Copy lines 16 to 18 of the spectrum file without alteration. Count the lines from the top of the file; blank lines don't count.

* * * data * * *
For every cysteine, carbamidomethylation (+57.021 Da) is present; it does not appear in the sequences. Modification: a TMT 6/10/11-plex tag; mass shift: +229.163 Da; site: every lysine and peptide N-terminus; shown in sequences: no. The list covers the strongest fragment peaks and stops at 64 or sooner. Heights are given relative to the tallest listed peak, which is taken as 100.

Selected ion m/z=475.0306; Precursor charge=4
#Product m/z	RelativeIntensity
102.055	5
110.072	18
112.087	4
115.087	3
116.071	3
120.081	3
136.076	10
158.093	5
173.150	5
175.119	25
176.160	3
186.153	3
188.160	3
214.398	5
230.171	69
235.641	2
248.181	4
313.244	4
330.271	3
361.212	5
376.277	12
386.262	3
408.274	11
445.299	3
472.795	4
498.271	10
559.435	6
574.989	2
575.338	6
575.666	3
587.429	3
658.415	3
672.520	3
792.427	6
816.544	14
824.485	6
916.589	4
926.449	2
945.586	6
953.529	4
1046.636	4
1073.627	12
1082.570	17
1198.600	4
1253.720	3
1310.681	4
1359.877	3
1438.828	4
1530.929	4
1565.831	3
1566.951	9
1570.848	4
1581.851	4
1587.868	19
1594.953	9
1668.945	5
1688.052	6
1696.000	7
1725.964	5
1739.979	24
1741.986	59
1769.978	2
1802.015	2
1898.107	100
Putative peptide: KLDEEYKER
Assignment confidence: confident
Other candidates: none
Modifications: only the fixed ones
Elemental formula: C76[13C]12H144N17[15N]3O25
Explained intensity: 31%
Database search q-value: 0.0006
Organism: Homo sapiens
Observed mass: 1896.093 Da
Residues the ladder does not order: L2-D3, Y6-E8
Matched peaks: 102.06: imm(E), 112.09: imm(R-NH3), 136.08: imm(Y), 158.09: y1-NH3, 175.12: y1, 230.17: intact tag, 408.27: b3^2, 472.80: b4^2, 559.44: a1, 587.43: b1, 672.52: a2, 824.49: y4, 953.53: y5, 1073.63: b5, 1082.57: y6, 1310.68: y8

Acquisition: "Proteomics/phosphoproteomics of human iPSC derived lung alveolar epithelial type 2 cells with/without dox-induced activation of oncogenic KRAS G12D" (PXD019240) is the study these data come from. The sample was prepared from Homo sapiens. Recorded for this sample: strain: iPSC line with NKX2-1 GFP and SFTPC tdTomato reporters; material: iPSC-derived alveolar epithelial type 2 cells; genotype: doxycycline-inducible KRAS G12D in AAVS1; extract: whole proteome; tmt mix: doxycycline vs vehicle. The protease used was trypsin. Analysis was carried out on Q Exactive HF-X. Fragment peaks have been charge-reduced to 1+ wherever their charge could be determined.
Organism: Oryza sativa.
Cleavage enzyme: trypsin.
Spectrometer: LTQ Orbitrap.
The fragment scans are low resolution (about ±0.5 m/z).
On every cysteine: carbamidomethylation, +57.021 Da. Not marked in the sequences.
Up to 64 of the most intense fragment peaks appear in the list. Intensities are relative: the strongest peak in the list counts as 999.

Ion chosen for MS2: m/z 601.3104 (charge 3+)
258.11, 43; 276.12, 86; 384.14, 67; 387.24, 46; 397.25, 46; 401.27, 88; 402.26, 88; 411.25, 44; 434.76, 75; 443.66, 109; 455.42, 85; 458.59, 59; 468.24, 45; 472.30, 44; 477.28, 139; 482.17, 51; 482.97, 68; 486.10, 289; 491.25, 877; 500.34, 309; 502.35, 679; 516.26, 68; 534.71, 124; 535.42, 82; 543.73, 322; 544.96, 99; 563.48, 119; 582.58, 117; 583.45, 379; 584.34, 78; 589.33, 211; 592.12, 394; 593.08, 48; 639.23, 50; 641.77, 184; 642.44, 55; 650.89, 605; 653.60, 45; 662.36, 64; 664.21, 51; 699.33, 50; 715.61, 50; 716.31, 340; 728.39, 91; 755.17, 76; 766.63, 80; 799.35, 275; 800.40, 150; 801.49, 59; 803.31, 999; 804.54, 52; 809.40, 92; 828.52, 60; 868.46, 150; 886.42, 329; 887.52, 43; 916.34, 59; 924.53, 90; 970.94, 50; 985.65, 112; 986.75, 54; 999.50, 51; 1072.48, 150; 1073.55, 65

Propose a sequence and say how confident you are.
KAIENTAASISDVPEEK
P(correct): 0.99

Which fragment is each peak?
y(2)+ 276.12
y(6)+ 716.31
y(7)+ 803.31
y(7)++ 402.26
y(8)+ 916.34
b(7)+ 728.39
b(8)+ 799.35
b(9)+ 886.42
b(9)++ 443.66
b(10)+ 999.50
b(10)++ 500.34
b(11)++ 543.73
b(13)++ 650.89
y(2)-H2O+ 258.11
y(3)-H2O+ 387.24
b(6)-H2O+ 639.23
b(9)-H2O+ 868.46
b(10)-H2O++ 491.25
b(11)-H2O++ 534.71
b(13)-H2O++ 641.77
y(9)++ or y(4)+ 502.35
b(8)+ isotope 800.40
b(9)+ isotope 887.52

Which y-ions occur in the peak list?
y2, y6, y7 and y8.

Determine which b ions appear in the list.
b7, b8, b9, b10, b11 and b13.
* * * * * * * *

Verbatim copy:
188.160	3
214.398	5
230.171	69